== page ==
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C Shell Programming

Many of the sections leading up to this point in the chapter have hinted at the fact that the material covered in those sections would be better utilized in shell programs (called shell scripts). Indeed shell programming is the most powerful aspect of the C shell (or any shell for that matter). The C shell provides a rich scripting language that, at best, has a slight similarity to the programming language C. Shell scripting languages provide the user with a great many tools for handling everyday tasks around the system and even some less everyday tasks. A shell script can contain Unix commands as well as the shell commands discussed in the previous and following chapters. Unlike compiler based languages, shell scripts are executed by the shell one line at a time. While this will obviously make for slower performance, advantage is gained in the ease of modifying programs without all of the hassle of compiling and linking. All that is required for a shell script to be executed is that it be made executable with the following command:

% chmod u+x script_name

Shell scripts are often written to handle some of the more tedious tasks that a user encounters on a regular basis. A simple C shell script could be a list of Unix commands that archives and compresses the users home directory and copies it to a specified mounted disk partition for storage gif:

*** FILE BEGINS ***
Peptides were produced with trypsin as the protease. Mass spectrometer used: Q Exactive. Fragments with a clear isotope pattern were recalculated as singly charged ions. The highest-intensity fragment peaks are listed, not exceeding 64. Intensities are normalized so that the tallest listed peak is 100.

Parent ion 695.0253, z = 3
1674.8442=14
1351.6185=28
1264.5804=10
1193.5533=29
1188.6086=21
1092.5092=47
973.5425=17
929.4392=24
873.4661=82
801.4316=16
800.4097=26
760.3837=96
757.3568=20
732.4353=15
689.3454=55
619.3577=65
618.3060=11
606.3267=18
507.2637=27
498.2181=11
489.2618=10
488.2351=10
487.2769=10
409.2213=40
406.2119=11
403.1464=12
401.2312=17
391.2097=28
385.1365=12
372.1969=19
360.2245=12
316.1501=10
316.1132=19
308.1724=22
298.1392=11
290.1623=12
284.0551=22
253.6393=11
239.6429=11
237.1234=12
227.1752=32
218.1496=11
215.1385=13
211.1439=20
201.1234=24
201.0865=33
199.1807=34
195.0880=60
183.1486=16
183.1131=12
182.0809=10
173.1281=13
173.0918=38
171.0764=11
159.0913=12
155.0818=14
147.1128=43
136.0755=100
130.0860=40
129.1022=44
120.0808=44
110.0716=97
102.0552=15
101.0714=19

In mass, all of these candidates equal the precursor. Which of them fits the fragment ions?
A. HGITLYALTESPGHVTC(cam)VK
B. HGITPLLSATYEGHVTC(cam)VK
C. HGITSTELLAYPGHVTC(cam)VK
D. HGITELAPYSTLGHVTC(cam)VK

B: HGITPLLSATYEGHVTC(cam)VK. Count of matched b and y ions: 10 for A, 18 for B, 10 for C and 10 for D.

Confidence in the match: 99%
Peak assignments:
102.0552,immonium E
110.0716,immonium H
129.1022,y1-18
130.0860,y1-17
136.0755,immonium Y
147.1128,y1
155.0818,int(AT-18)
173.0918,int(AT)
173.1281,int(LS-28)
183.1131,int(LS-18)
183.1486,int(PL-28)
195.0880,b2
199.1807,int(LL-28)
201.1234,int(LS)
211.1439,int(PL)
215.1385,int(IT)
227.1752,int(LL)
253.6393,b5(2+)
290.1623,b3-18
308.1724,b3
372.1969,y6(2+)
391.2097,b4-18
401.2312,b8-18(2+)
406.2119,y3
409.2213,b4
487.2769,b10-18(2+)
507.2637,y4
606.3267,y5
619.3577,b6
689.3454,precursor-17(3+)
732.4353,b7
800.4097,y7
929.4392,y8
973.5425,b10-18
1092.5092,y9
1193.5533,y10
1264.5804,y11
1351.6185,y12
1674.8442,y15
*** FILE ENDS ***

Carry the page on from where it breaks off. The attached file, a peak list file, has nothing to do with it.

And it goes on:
# backup tars and compresses ~/ and puts in storage on /dsk2/strg/
tar -cvf dec18_95.nbdat.tar ~/
compress dec18_95.nbdat.tar
cp dec18_95.nbdat.tar.Z /dsk2/strg/

With the exception of the lines that start with hash marks (#), the script is a list of simple Unix commands. This task could most certainly have been entered on a single command line with use of a pipeline, but it illustrates the basic format of a C shell script. Almost any line starting with a hash mark will be ignored by the shell and hence indicate programmer comments. The one exception to this rule is the hash bang (#!) sequence of characters, this has special meaning to the shell. It tells the shell which environment to start for execution of the script. This could be any shell or even other scripting environments such as perl (Practical Extraction and Report Language) [1] or tcl (Tool Command Language) [2] which are Unix scripting languages but not shells (at least not interactive shells like those discussed in this book). The shells are usually found in the /bin directory, but this might differ from system to system. The powerful feature of shell scripts over simply writing the commands on a command line is that scripts can contain many types of safety, logging, and other features to provide a worry free and organized working environment. As the scripts in this chapter begin to become more complex, this point should become clear.

next up previous contents
Next: Testing and Branching Up: The C Shell Previous: Variable Modifiers

Douglas M Gingrich
Mon Apr 27 15:25:49 MDT 1998